Objectives: To evaluate the outcomes of hospitalized patients with do-not-resuscitate (DNR) orders and to identify variables that may elucidate the high mortality of patients with DNR orders.
Methods: Among a nationally representative sample of Medicare patients hospitalized with congestive heart failure, acute myocardial infarction, pneumonia, cerebrovascular accident, or hip fracture, we retrospectively studied in-hospital and 180-day mortality and hospital lengths of stay for patients without DNR orders, with early (day 1 or 2) DNR orders, and with late (day 3 or later) DNR orders, before and after adjustment for sickness at hospital admission and patient and hospital characteristics.
Results: In-hospital mortality for patients with DNR orders exceeded that for patients without DNR orders before adjustment (59% vs 8%, P < .001), and after accounting for differences in sickness at admission and patient and hospital characteristics (40% vs 9%, P < .001). Sicker patients were assigned earlier DNR orders. Yet, patients with early DNR orders had a lower adjusted in-hospital mortality (31% vs 49%, P < .001) and shorter hospital stay (10 vs 18 days, P < .001) than did patients with late DNR orders.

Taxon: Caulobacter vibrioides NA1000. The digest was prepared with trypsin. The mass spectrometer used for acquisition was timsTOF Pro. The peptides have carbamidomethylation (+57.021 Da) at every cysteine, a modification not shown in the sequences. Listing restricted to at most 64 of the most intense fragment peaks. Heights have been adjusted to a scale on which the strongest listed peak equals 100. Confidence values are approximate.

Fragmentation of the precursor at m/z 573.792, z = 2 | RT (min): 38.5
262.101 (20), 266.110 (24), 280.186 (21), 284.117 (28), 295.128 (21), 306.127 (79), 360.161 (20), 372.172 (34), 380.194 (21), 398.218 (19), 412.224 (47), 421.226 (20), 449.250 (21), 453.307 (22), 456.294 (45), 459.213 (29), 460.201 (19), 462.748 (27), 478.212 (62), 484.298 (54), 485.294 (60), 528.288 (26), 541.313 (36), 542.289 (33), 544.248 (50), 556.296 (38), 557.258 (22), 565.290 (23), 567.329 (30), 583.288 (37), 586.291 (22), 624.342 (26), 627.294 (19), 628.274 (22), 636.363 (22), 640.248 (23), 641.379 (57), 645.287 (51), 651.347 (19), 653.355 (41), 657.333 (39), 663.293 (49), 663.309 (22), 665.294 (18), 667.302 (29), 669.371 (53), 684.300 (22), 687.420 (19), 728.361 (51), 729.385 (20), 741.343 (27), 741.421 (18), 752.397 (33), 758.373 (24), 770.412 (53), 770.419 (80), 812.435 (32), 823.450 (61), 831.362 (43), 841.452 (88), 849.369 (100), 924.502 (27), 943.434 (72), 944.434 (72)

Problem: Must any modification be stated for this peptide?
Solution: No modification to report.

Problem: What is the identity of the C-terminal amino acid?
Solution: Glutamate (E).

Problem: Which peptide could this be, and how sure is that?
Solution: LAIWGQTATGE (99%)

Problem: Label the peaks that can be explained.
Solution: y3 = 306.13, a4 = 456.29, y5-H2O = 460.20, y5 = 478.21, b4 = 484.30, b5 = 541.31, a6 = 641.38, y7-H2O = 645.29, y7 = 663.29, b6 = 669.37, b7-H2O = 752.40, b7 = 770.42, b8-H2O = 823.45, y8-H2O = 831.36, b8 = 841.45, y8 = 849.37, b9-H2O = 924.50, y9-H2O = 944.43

Conclusions: Hospitalized older patients with DNR orders have a much higher mortality than predicted by admission demographic and clinical characteristics. The differential association of early and late DNR orders with mortality indicates that DNR orders represent a heterogeneous group of interventions that may be a marker of unmeasured sickness and a determinant of quality of care. A better understanding of what the DNR order represents and its effect on patient care is needed to ensure optimal use.